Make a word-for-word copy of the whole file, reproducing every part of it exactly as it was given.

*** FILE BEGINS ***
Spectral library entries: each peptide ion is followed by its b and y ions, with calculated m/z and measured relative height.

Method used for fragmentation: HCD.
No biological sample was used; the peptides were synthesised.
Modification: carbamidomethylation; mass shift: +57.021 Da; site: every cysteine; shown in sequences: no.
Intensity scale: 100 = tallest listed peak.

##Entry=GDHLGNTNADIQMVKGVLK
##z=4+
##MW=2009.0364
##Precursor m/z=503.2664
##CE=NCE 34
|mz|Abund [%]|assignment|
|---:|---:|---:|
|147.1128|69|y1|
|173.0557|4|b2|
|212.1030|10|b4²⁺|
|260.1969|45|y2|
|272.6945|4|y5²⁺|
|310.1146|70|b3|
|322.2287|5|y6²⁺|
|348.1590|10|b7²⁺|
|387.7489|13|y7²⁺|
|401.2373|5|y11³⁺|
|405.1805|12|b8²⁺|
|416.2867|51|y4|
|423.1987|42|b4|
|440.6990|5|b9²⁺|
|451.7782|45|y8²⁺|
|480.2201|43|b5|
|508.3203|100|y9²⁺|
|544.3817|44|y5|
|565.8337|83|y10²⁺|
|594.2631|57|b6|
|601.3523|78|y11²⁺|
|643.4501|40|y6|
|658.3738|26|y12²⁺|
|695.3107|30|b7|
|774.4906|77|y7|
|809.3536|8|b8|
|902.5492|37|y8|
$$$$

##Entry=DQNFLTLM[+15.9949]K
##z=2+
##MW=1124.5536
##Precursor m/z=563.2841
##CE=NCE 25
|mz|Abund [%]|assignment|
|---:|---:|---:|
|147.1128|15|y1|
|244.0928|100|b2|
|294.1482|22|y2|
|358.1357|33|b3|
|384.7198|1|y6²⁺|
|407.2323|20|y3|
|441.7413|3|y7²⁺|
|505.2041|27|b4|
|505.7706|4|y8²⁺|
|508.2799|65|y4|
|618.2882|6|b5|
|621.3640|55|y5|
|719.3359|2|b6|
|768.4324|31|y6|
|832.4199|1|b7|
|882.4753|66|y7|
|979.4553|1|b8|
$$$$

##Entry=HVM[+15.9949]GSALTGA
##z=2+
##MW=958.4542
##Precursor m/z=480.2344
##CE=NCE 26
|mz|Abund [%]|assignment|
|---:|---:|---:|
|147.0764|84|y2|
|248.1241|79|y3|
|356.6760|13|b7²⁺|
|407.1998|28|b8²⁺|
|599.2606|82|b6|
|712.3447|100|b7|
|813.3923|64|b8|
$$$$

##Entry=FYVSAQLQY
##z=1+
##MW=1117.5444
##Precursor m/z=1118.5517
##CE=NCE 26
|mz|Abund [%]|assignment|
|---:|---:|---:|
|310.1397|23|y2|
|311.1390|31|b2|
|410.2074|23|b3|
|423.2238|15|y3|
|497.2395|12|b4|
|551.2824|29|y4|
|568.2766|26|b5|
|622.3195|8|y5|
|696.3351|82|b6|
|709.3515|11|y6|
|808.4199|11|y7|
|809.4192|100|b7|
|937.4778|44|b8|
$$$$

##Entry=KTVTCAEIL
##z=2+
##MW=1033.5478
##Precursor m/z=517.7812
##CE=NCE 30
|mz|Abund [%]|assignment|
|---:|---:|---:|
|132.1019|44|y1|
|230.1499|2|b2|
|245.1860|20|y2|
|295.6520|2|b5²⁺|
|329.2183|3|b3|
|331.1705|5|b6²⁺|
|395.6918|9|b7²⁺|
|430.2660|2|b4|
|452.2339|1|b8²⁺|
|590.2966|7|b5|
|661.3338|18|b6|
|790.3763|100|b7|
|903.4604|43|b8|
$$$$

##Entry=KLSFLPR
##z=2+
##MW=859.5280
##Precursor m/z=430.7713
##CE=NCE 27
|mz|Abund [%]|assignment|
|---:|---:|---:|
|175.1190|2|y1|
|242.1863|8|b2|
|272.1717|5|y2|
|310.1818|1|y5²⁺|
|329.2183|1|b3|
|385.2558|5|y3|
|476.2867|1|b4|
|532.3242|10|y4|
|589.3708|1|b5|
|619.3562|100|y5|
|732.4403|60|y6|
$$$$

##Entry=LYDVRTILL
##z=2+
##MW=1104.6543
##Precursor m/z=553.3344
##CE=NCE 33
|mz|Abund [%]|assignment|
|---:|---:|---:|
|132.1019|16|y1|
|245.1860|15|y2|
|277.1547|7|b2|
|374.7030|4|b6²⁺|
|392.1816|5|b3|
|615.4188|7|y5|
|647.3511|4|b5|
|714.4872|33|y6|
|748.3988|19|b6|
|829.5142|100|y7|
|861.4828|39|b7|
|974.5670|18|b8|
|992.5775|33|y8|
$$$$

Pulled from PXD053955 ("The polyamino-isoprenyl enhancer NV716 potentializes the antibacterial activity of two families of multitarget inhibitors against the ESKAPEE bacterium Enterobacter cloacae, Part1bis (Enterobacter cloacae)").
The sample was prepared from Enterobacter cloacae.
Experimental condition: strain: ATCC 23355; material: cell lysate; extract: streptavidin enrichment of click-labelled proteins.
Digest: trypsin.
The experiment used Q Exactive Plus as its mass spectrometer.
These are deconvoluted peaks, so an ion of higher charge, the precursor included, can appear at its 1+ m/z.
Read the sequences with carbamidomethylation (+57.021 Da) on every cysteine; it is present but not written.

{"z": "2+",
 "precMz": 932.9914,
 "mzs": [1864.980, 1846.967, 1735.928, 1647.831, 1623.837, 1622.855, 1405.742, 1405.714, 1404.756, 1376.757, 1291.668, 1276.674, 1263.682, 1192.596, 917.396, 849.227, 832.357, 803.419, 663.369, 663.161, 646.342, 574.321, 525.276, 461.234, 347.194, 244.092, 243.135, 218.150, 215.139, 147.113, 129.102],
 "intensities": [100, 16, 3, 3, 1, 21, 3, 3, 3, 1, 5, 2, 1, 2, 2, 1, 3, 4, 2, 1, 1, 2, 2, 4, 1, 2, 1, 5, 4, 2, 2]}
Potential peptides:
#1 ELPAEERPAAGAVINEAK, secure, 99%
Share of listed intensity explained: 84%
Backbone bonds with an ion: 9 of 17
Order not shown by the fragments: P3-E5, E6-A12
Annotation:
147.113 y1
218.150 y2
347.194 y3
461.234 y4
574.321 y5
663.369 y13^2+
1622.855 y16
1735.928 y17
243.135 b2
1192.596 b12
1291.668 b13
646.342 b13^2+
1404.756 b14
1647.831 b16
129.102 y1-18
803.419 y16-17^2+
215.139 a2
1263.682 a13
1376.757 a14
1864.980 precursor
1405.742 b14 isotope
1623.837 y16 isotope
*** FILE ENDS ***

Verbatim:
Spectral library entries: each peptide ion is followed by its b and y ions, with calculated m/z and measured relative height.

Method used for fragmentation: HCD.
No biological sample was used; the peptides were synthesised.
Modification: carbamidomethylation; mass shift: +57.021 Da; site: every cysteine; shown in sequences: no.
Intensity scale: 100 = tallest listed peak.

##Entry=GDHLGNTNADIQMVKGVLK
##z=4+
##MW=2009.0364
##Precursor m/z=503.2664
##CE=NCE 34
|mz|Abund [%]|assignment|
|---:|---:|---:|
|147.1128|69|y1|
|173.0557|4|b2|
|212.1030|10|b4²⁺|
|260.1969|45|y2|
|272.6945|4|y5²⁺|
|310.1146|70|b3|
|322.2287|5|y6²⁺|
|348.1590|10|b7²⁺|
|387.7489|13|y7²⁺|
|401.2373|5|y11³⁺|
|405.1805|12|b8²⁺|
|416.2867|51|y4|
|423.1987|42|b4|
|440.6990|5|b9²⁺|
|451.7782|45|y8²⁺|
|480.2201|43|b5|
|508.3203|100|y9²⁺|
|544.3817|44|y5|
|565.8337|83|y10²⁺|
|594.2631|57|b6|
|601.3523|78|y11²⁺|
|643.4501|40|y6|
|658.3738|26|y12²⁺|
|695.3107|30|b7|
|774.4906|77|y7|
|809.3536|8|b8|
|902.5492|37|y8|
$$$$

##Entry=DQNFLTLM[+15.9949]K
##z=2+
##MW=1124.5536
##Precursor m/z=563.2841
##CE=NCE 25
|mz|Abund [%]|assignment|
|---:|---:|---:|
|147.1128|15|y1|
|244.0928|100|b2|
|294.1482|22|y2|
|358.1357|33|b3|
|384.7198|1|y6²⁺|
|407.2323|20|y3|
|441.7413|3|y7²⁺|
|505.2041|27|b4|
|505.7706|4|y8²⁺|
|508.2799|65|y4|
|618.2882|6|b5|
|621.3640|55|y5|
|719.3359|2|b6|
|768.4324|31|y6|
|832.4199|1|b7|
|882.4753|66|y7|
|979.4553|1|b8|
$$$$

##Entry=HVM[+15.9949]GSALTGA
##z=2+
##MW=958.4542
##Precursor m/z=480.2344
##CE=NCE 26
|mz|Abund [%]|assignment|
|---:|---:|---:|
|147.0764|84|y2|
|248.1241|79|y3|
|356.6760|13|b7²⁺|
|407.1998|28|b8²⁺|
|599.2606|82|b6|
|712.3447|100|b7|
|813.3923|64|b8|
$$$$

##Entry=FYVSAQLQY
##z=1+
##MW=1117.5444
##Precursor m/z=1118.5517
##CE=NCE 26
|mz|Abund [%]|assignment|
|---:|---:|---:|
|310.1397|23|y2|
|311.1390|31|b2|
|410.2074|23|b3|
|423.2238|15|y3|
|497.2395|12|b4|
|551.2824|29|y4|
|568.2766|26|b5|
|622.3195|8|y5|
|696.3351|82|b6|
|709.3515|11|y6|
|808.4199|11|y7|
|809.4192|100|b7|
|937.4778|44|b8|
$$$$

##Entry=KTVTCAEIL
##z=2+
##MW=1033.5478
##Precursor m/z=517.7812
##CE=NCE 30
|mz|Abund [%]|assignment|
|---:|---:|---:|
|132.1019|44|y1|
|230.1499|2|b2|
|245.1860|20|y2|
|295.6520|2|b5²⁺|
|329.2183|3|b3|
|331.1705|5|b6²⁺|
|395.6918|9|b7²⁺|
|430.2660|2|b4|
|452.2339|1|b8²⁺|
|590.2966|7|b5|
|661.3338|18|b6|
|790.3763|100|b7|
|903.4604|43|b8|
$$$$

##Entry=KLSFLPR
##z=2+
##MW=859.5280
##Precursor m/z=430.7713
##CE=NCE 27
|mz|Abund [%]|assignment|
|---:|---:|---:|
|175.1190|2|y1|
|242.1863|8|b2|
|272.1717|5|y2|
|310.1818|1|y5²⁺|
|329.2183|1|b3|
|385.2558|5|y3|
|476.2867|1|b4|
|532.3242|10|y4|
|589.3708|1|b5|
|619.3562|100|y5|
|732.4403|60|y6|
$$$$

##Entry=LYDVRTILL
##z=2+
##MW=1104.6543
##Precursor m/z=553.3344
##CE=NCE 33
|mz|Abund [%]|assignment|
|---:|---:|---:|
|132.1019|16|y1|
|245.1860|15|y2|
|277.1547|7|b2|
|374.7030|4|b6²⁺|
|392.1816|5|b3|
|615.4188|7|y5|
|647.3511|4|b5|
|714.4872|33|y6|
|748.3988|19|b6|
|829.5142|100|y7|
|861.4828|39|b7|
|974.5670|18|b8|
|992.5775|33|y8|
$$$$

Pulled from PXD053955 ("The polyamino-isoprenyl enhancer NV716 potentializes the antibacterial activity of two families of multitarget inhibitors against the ESKAPEE bacterium Enterobacter cloacae, Part1bis (Enterobacter cloacae)").
The sample was prepared from Enterobacter cloacae.
Experimental condition: strain: ATCC 23355; material: cell lysate; extract: streptavidin enrichment of click-labelled proteins.
Digest: trypsin.
The experiment used Q Exactive Plus as its mass spectrometer.
These are deconvoluted peaks, so an ion of higher charge, the precursor included, can appear at its 1+ m/z.
Read the sequences with carbamidomethylation (+57.021 Da) on every cysteine; it is present but not written.

{"z": "2+",
 "precMz": 932.9914,
 "mzs": [1864.980, 1846.967, 1735.928, 1647.831, 1623.837, 1622.855, 1405.742, 1405.714, 1404.756, 1376.757, 1291.668, 1276.674, 1263.682, 1192.596, 917.396, 849.227, 832.357, 803.419, 663.369, 663.161, 646.342, 574.321, 525.276, 461.234, 347.194, 244.092, 243.135, 218.150, 215.139, 147.113, 129.102],
 "intensities": [100, 16, 3, 3, 1, 21, 3, 3, 3, 1, 5, 2, 1, 2, 2, 1, 3, 4, 2, 1, 1, 2, 2, 4, 1, 2, 1, 5, 4, 2, 2]}
Potential peptides:
#1 ELPAEERPAAGAVINEAK, secure, 99%
Share of listed intensity explained: 84%
Backbone bonds with an ion: 9 of 17
Order not shown by the fragments: P3-E5, E6-A12
Annotation:
147.113 y1
218.150 y2
347.194 y3
461.234 y4
574.321 y5
663.369 y13^2+
1622.855 y16
1735.928 y17
243.135 b2
1192.596 b12
1291.668 b13
646.342 b13^2+
1404.756 b14
1647.831 b16
129.102 y1-18
803.419 y16-17^2+
215.139 a2
1263.682 a13
1376.757 a14
1864.980 precursor
1405.742 b14 isotope
1623.837 y16 isotope